UNIVERSITY PARK – The weather outside is getting colder, and pests like house mice are looking for a warm place with food and water to hole up for the winter. Guess what? Your house may be looking like a five-star resort to these pests.
Mice that infest houses are typically 5 to 8 inches long (including the tail), light gray, brown or black with a lighter belly. They also have a long, hairless tail and large ears. They may look cute, but watch out, mice can carry salmonella, a bacteria that causes food poisoning. Recently, Hantavirus, a potentially deadly organism has been discovered in the urine, droppings and saliva of mice. Mice also can transmit other nasty parasites to humans and pets such as ringworm, mites, tapeworms and ticks. In addition, they urinate more than several thousand times a day.
People may find evidence of mice at any time of the year, but are more likely to spot them in the fall when they are looking for the things mice need to survive, such as food, water and shelter. They can wiggle their way into the tiniest of openings around windows, doors, roofs, piping and air ducts. Any hole that a person can stick a pencil in is an entry way for a mouse. That’s why Lyn Garling, program manager with the Pennsylvania Integrated Pest Management (IPM) Program, recommends using IPM to safely eliminate these and other pests:
Step No. 1: Find out what kind of pests you have to make sure they are mice and where they are coming from.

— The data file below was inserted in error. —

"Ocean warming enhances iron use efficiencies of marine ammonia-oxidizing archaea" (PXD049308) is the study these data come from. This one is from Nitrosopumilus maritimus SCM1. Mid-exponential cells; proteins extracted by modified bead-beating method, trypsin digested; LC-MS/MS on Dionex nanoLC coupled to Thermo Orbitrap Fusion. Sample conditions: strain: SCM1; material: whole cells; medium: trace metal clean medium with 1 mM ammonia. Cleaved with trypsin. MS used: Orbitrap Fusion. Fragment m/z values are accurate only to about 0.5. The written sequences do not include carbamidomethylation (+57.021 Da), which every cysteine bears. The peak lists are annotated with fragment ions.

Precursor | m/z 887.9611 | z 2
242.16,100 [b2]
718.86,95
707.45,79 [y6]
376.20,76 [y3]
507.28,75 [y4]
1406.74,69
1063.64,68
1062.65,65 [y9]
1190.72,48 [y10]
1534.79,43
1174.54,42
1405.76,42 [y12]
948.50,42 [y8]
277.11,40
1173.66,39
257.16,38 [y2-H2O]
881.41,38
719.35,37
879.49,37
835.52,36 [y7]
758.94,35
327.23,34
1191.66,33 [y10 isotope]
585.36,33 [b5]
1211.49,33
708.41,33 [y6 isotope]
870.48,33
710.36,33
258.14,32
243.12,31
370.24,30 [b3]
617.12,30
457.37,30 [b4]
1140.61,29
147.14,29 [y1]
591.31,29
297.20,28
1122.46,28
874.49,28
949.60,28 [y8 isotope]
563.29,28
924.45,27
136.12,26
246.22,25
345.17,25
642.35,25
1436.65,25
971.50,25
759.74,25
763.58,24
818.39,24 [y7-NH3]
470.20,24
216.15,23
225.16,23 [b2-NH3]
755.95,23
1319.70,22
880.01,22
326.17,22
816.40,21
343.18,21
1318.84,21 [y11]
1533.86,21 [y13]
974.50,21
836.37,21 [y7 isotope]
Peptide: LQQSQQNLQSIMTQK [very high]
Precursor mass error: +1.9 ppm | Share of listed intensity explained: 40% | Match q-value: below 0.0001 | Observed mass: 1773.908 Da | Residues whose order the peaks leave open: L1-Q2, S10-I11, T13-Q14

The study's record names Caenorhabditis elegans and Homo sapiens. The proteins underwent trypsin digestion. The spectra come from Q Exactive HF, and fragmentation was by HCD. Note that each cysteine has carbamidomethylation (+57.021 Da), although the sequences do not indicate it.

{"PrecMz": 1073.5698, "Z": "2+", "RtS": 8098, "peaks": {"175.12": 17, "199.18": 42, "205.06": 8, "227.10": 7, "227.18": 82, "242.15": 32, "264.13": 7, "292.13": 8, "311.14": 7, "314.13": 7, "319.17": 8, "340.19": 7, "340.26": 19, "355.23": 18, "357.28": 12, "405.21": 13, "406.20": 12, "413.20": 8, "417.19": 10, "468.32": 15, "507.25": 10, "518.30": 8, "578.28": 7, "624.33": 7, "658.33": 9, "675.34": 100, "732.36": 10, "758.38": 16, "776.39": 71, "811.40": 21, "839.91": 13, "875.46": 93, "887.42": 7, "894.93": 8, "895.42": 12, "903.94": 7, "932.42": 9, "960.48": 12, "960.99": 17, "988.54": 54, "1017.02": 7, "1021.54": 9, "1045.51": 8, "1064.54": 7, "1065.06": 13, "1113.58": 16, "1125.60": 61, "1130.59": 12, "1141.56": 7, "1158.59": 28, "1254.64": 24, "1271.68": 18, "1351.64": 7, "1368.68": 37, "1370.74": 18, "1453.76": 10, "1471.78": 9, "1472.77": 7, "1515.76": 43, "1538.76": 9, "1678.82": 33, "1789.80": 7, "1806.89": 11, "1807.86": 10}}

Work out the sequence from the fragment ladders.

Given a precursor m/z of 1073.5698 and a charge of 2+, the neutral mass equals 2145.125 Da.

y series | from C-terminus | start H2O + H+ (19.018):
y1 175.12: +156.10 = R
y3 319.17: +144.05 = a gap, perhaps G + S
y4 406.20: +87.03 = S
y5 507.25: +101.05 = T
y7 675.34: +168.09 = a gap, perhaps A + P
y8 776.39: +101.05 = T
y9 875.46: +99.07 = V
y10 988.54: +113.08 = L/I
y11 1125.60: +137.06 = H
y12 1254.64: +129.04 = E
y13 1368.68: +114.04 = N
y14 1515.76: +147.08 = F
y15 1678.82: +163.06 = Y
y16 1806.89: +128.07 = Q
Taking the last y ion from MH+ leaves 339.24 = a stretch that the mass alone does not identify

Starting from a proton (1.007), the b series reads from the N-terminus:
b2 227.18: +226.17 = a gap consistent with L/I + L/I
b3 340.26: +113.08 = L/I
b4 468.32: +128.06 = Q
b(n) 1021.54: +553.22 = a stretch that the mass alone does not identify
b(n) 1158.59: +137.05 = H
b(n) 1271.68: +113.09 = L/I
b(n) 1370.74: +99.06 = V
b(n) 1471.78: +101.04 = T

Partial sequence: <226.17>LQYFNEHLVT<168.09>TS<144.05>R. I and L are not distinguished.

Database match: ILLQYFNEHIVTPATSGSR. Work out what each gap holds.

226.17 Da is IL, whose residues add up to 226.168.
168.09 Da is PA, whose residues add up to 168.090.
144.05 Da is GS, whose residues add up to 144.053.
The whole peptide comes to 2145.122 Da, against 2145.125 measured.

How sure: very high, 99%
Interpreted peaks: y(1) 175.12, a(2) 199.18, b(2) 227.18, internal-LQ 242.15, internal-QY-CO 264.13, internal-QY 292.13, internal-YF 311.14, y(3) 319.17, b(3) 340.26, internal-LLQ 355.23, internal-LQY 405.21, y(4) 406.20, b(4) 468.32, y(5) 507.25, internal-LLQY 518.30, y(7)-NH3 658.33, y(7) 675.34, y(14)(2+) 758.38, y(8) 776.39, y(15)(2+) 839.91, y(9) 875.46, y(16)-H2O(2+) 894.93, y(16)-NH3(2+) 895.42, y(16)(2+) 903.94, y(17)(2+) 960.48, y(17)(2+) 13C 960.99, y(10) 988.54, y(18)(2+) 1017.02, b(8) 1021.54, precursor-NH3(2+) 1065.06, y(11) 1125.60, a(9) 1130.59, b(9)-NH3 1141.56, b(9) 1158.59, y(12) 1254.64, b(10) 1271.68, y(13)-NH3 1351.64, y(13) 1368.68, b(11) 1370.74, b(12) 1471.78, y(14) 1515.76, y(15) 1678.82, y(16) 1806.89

– Look for holes in walls that are ringed with a dirty, oily rubbing.
– Look around the outside of the house to determine how the mice may have originally gained access.
Step No. 2: All pests look for food, water and shelter. If people understand what they want, they can take it away. This is the most important step in IPM and prevention.
– Clean up food scraps and store foods appropriately to prevent easy access to food. All pet foods should be stored off the floor and in sealed hard containers with tight-fitting lids.
– Keep living areas clean and uncluttered.
– Keep yards and vacant lots maintained by mowing and utilizing regular trash pickup.
– Repair holes and cracks in walls, windows and screens.
– Seal routes of pest entry using caulking, copper mesh or other pest-proof materials for gaps in walls, pipes, pavement and other surfaces.
– Share information with neighbors. Pests like mice do not stay in one place.
Step No. 3: Set mouse traps in those areas where most of the mice droppings are found.
– Bait the snap traps with peanut butter, place them facing the wall and remove any captured mice by picking the trap up using a plastic bag turned inside-out. Use a series of traps where the mice are being caught.
– Disinfect the site with bleach or another disinfecting solution.
– It is not advisable to use rodent baits in residential settings due to the risks of poisoning children and pets, and the potential for rodents to die in walls or other enclosed areas. The trapped rodents will smell and attract other pests.
– If you do use a bait, make sure it is not the pellet kind. Use the solid block type with a hole drilled through so it can be tied down. It is preferable to place the bait within a bait box.